Operation Copper Green

Seymour Hersh dropped another bomb, so to speak, on the Pentagon this weekend in The New Yorker. He has plenty of (unnamed) sources who claim the prisoner abuse at Abu Ghraib in Iraq was given before-the-fact authorization by Donald Rumsfeld and General Richard Myers among others.
This sucker was all over the blogosphere even over the weekend. Reactions are predictable. Those on the left want Rumsfeld’s head. Those on the right doubt Hersh’s report is even accurate.
The fact is that none of us know what’s true and what isn’t. Rumsfeld has no shortage of enemies in the military and intelligence services who’ve been embattled against him for years. It’s possible this is a politically-motivated cooked-up smear scandal by disgruntled adversaries of the Defense Secretary. It might be slightly harder to believe that if you actually read the whole piece. I read it. Did you? While I’m aware it could be absolute nonsense, not a single word seems implausible.
The gist is that a black-ops program sometimes known as Operation Copper Green was created where targets on the ground don’t need bureaucratic pre-approval and detainees can be subjected to unconventional methods of interrogation.
The first part makes sense. Mullah Omar was spotted by a predator drone in Afghanistan, but he got away because no one had any authorization to take him out.
We’ve all seen what happened because of the latter part of the program.
Here are some key grafs for those short on time.


Fewer than two hundred operatives and officials, including Rumsfeld and General Richard Myers, chairman of the Joint Chiefs of Staff, were “completely read into the program,” the former intelligence official said. The goal was to keep the operation protected. “We’re not going to read more people than necessary into our heart of darkness,” he said. “The rules are ‘Grab whom you must. Do what you want.’”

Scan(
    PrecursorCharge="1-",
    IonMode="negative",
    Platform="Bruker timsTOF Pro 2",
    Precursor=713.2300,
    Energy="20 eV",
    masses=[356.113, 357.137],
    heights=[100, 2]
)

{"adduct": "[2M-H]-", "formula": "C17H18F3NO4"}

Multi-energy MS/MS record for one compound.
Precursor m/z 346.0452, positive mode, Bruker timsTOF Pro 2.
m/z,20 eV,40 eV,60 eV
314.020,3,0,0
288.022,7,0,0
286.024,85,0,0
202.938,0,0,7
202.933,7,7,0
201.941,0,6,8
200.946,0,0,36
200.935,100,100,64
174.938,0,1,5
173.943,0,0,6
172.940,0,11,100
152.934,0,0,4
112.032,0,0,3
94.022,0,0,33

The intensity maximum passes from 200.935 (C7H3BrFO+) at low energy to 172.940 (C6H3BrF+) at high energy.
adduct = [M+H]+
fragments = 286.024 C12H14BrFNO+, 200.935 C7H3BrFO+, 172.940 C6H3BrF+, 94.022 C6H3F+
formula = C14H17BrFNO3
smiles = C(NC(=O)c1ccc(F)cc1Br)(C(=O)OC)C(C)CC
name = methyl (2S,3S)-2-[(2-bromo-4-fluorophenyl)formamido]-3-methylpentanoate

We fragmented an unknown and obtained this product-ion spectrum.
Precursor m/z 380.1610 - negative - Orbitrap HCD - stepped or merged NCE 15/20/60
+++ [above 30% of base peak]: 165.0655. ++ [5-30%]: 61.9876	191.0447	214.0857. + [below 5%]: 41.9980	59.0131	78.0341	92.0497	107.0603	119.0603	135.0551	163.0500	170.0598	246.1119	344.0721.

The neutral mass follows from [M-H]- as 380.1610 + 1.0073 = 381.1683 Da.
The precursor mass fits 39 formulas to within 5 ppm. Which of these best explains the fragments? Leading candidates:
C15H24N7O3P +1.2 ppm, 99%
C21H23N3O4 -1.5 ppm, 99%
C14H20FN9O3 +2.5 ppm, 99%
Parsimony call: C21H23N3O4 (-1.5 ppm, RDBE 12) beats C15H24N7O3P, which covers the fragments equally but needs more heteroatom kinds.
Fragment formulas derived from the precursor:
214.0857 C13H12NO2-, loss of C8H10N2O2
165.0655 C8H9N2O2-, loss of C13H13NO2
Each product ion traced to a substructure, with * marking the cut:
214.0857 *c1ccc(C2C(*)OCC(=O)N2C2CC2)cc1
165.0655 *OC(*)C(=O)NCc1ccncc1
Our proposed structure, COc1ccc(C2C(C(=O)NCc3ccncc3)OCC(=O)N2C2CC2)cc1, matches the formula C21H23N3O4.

In a separate interview, a Pentagon consultant, who spent much of his career directly involved with special-access programs, spread the blame. “The White House subcontracted this to the Pentagon, and the Pentagon subcontracted it to Cambone,” he said. “This is Cambone’s deal, but Rumsfeld and Myers approved the program.” When it came to the interrogation operation at Abu Ghraib, he said, Rumsfeld left the details to Cambone. Rumsfeld may not be personally culpable, the consultant added, “but he’s responsible for the checks and balances. The issue is that, since 9/11, we’ve changed the rules on how we deal with terrorism, and created conditions where the ends justify the means.”
The abuses at Abu Ghraib were exposed on January 13th, when Joseph Darby, a young military policeman assigned to Abu Ghraib, reported the wrongdoing to the Army’s Criminal Investigations Division. He also turned over a CD full of photographs. Within three days, a report made its way to Donald Rumsfeld, who informed President Bush.
The inquiry presented a dilemma for the Pentagon. The C.I.D. had to be allowed to continue, the former intelligence official said. “You can’t cover it up. You have to prosecute these guys for being off the reservation. But how do you prosecute them when they were covered by the special-access program? So you hope that maybe it’ll go away.”
The former intelligence official made it clear that he was not alleging that Rumsfeld or General Myers knew that atrocities were committed. But, he said, “it was their permission granted to do the sap, generically, and there was enough ambiguity, which permitted the abuses.”


I’m still on the fence about the calls for Rumsfeld’s head. I really don’t know what he did and didn’t do, what he knew and didn’t know. Neither do most of the rest of us. But if Hersh’s story turns out to be true (and I have little doubt Congress will try to get to the bottom of this) both Rumsfeld and Myers need to be fired.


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